SFFA Market Basket Survey 2007

Posted on 20. Jul, 2009 by in Good News

The survey was designed to identify differences in the price, and availability of food and quality of fruit and vegetables across Sydney. Surveys were conducted in suburbs representing a range of different levels of socio-economic status. Surveys focused on 2 supermarket chains.

The survey highlighted:

  • a substantial increase in the cost of food since 2002
  • considerable variation in the price and availability of food
  • considerable variation in the quality of fruit and vegetables.

Additional research is currently being undertaken in a larger number of very low socio-economic status suburbs of Sydney.

DOWNLOAD… report (pdf 180kB)

Executive Summary

Poverty is a strong factor influencing health. Often the most disadvantaged people experience the poorest health. Those who could benefit the most from a healthy diet are increasingly unable to afford, find or use fresh healthy food.

Studies have found the cost of food in remote areas of Western Australia, Queensland, Northern Territory and South Australia to be higher than in capital cities and larger rural centers (Meedeniya, Smith & Carter, 2000). The quality of fruit and vegetables in these areas was also found to be poorer and the variety available to be more limited. A study in South Western Sydney has also previously found that supermarkets were less expensive than corner stores (Lowry, 2003).

The Market Basket Survey was designed to examine two major factors influencing food security, those being food supply and food access. The survey focused upon the price and quality of foods available in two major supermarket chains across Sydney and its surrounding suburbs.

A total of 37 supermarkets were surveyed, 19 of Chain 1 and 18 of Chain 2. The two supermarket chains were classified for analysis by suburb and level of social disadvantage.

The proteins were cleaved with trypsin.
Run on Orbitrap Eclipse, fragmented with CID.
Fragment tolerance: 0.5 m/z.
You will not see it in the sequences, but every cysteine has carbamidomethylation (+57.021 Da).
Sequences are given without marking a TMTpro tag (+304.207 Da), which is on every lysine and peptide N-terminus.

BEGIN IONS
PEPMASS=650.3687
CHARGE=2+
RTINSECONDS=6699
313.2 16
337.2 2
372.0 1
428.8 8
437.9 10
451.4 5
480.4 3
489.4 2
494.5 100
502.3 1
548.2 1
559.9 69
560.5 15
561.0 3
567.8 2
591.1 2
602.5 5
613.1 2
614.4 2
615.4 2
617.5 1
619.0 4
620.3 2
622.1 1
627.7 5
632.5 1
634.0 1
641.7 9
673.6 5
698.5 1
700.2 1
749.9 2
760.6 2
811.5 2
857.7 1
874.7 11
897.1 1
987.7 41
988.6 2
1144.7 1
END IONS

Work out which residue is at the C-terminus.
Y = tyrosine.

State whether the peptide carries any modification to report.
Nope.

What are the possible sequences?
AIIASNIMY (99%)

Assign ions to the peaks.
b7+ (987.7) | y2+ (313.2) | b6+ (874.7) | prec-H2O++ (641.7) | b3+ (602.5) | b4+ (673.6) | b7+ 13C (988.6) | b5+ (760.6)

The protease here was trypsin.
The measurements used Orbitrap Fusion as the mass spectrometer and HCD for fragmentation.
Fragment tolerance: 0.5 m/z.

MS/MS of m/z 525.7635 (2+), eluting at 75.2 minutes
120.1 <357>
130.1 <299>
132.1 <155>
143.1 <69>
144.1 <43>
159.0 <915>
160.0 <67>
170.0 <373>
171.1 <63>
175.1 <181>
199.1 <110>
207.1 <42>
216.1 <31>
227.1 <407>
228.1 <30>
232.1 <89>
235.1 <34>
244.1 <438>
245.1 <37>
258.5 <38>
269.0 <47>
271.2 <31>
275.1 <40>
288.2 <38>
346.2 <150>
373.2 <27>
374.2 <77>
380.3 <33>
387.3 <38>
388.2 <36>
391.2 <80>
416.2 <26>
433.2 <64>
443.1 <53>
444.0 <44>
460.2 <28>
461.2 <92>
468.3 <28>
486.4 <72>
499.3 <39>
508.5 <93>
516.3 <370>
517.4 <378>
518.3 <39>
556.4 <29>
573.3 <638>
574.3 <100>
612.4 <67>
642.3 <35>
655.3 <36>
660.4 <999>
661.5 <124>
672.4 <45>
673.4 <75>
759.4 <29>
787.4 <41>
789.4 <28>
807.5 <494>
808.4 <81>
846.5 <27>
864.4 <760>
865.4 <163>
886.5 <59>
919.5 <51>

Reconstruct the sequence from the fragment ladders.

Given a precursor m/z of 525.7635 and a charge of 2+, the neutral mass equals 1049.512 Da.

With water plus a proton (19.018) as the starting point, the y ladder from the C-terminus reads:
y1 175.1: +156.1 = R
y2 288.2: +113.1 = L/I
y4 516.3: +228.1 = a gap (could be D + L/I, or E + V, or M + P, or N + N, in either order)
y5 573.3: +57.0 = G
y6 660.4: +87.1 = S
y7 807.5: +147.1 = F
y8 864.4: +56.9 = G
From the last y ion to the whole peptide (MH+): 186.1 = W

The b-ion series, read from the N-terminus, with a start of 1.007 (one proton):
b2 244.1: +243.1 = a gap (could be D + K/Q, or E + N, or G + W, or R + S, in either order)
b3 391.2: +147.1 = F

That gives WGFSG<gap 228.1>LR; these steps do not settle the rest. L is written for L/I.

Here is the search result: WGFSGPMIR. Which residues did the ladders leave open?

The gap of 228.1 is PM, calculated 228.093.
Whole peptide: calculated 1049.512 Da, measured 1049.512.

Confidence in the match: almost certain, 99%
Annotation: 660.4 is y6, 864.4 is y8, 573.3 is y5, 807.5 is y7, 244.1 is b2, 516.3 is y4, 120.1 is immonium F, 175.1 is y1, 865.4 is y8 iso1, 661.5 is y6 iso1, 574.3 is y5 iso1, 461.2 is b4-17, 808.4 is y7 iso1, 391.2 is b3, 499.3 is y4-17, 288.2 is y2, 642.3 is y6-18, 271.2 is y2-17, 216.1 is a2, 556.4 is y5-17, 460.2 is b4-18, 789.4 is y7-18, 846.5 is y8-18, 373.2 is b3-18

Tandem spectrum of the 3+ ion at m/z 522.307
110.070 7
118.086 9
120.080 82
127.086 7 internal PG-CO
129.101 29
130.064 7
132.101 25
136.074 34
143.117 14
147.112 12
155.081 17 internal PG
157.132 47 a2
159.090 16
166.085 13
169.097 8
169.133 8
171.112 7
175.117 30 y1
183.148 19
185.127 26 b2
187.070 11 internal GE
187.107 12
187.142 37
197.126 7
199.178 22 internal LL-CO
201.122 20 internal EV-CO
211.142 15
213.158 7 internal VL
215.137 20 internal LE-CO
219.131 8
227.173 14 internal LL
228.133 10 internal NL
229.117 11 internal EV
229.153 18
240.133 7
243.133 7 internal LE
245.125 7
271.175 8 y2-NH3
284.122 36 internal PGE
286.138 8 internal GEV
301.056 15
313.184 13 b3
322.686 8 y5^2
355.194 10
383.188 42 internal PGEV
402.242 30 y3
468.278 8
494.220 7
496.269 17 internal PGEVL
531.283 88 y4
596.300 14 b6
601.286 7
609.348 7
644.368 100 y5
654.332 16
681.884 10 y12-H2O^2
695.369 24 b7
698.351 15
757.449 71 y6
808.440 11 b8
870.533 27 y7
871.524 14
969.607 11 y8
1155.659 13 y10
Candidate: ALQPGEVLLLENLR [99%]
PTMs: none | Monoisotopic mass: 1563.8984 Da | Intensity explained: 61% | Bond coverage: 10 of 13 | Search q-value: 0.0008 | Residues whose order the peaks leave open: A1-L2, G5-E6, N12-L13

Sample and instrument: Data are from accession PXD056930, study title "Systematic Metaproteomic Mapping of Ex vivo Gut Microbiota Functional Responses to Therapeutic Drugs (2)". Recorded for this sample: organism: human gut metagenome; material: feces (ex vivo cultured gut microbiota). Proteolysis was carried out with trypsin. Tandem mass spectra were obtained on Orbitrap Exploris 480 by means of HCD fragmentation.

The results of the survey indicate that the average price for the Total Food Basket has increased by $41 in the past four years. This increase was contributed to by increased petrol prices, the drought and Cyclone Larry.

The results of the survey indicate that the price for the Total Food Basket was not consistent across Sydney with up to $43 difference. The most expensive area was Sydney CBD and the least expensive was Roselands. There was little difference between mean prices for the supermarket chains.

The price also differed in areas of different socio-economic status. Stores in areas with higher socio-economic index for areas (SEIFA) and the store in the lowest SEIFA area were found to be the most expensive. Excluding the store in the area with the lowest SEIFA, a possible trend towards increasing price with increasing SEIFA was observed.

Analysis showed that a number of items were found to be unavailable in stores. The “meat & alternatives” food group was found to be the food group most likely to have items missing. This is consistent with previous studies by Meedeniya, Smith & Carter in 2000 and Lowry in 2003. Results also indicated that higher socio-economic areas had a higher percentage of overall items missing.

Overall the quality of fruit and vegetable generally rated poorly. Only 5 / 37 stores rated 80-85% for fruit and vegetables in the “all good” category. These results are poorer than those in previous studies (Meedeniya, Smith & Carter, 2000; Lowry, 2003). This finding may be due to a general decline in quality over time or be impacted by the subjectivity inherent in the tool used.

Results showed that the quality of fruit and vegetables differed in areas of different socio-economic status. The cheapest store with the lowest SEIFA rated higher in the fruit and vegetable quality than the most expensive store. However, there was a possible trend towards poorer fruit and vegetable quality with increasing disadvantage with exception to the store with the lowest SEIFA.

Survey results highlighted:

  • a substantial increase in the cost of food,
  • considerable variation in the price and availability of food
  • considerable variation in the quality of fruit and vegetables provided in supermarkets across Sydney.

This could significantly impact on the food security of some of the most disadvantaged people in Sydney. Supermarkets need to take into consideration the socio-economic status of the area when determining pricing policy and provide consistently high quality fruit and vegetables across all stores.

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